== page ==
Sunday, August 1, 2010

A Tale of Two Meal Plans

By Frugal Son

In many ways, I am fan of college dining halls. They offer a convenient, healthy,
and, increasingly, tasty option for students living on or around campus. As dining
halls approach the quality of restaurants, however, prices have followed suit;
all that soft serve ice cream and the lovely fruit arrangements aren’t free! At
some universities, I would hazard a guess and say most, freshman living on
campus are required to purchase a meal plan, and since these can cost upwards
of $1,000 per semester, it definitely pays to do a bit of research. Case in point: At LSU, where I go to college, several meal plans were offered, each with a different amount of meals and “Tiger Bucks” (a cash equivalent that could only be used on campus).

My meal plan was paid for by a scholarship, but even so I wanted to do a little
research on the prices of meal plans. I thought that it should stand to reason
that the bigger the meal plan, the cheaper each individual meal should be;
economy of scale, right? WRONG! The largest meal plan was actually about 50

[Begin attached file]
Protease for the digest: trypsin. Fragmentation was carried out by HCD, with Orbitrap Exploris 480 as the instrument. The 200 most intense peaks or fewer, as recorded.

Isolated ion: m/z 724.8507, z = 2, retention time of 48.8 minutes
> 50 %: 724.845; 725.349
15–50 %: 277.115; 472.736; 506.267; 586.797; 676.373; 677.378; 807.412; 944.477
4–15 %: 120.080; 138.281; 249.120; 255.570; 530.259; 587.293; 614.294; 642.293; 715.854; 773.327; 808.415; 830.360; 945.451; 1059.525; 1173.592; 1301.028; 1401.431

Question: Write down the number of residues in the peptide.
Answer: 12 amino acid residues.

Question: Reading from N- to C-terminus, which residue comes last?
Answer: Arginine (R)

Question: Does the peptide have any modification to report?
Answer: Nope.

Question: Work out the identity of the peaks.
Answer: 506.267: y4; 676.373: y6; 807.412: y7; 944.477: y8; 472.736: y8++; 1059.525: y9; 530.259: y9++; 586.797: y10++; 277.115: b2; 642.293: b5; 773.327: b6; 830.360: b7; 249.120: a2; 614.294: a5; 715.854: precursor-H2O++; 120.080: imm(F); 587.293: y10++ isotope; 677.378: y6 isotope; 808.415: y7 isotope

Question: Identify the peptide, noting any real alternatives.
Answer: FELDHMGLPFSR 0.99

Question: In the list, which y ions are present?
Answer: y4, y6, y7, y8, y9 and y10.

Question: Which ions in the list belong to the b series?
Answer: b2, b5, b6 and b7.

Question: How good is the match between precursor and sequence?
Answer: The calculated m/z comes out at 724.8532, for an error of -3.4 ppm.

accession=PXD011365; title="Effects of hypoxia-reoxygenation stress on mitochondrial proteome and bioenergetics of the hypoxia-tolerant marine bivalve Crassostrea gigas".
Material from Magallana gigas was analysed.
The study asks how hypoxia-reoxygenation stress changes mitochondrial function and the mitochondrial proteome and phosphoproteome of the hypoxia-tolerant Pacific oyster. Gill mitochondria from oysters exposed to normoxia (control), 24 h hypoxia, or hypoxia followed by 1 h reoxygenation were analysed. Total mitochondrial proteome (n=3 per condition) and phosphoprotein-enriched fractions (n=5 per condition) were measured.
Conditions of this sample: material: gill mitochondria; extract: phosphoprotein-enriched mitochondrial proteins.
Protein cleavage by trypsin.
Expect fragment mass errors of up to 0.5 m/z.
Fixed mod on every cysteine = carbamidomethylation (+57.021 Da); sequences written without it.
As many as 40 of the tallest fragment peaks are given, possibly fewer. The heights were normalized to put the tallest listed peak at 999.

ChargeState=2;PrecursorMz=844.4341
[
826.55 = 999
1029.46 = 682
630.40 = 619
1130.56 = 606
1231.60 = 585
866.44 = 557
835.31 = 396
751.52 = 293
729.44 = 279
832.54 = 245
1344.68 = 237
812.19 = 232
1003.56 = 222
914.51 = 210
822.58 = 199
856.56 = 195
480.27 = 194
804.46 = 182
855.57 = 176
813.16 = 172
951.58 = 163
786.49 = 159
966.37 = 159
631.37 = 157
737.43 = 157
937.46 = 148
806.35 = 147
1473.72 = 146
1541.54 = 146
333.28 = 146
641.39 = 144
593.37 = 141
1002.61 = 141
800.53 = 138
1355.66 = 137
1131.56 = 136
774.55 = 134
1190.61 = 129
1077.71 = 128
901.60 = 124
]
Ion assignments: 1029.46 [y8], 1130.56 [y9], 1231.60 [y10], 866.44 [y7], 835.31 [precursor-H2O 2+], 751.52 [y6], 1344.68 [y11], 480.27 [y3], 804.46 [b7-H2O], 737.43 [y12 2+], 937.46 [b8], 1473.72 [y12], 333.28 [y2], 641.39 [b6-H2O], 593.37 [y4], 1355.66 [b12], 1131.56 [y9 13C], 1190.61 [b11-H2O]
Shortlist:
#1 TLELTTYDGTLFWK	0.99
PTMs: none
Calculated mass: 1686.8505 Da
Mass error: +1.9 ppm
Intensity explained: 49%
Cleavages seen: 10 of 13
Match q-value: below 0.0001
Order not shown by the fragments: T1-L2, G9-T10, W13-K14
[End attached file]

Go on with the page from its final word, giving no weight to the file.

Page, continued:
cents per meal more expensive than one of the middle ones. After noticing this
inconsistency, I decided to delve a little deeper into the devious world of meal
plan pricing. My shocking find was that it was actually CHEAPER to purchase
individual meals and use a “customer loyalty” card—every 11th meal was free—
than even the cheapest of the meal plans.

Flash forward a few years and, finally, the incongruity has been fixed: now
individual meals range from about $5.50 / meal (with the largest meal plan) to
nearly $8 / meal (with the cheapest). Order has been restored to the universe;
however, this goes to show that it can pay to take the time to do some simple
math. Another question you can ask yourself is whether the price of a meal plan
is justified AT ALL. Two meals a day for a school week at $8 / meal comes to
$80…that’s a lot of groceries! The average meal listed in this cookbook requires
only $2.50 of groceries…for two people!

Of course, the convenience, ease, and quality of dining halls—not to mention
that, in my experience, it was a social center—is not to be underestimated, but
by reducing your dependence on them you can save a lot of money and learn a
skill that will serve you well for the rest of your life AND make you a sought after
commodity for your cooking “genius.”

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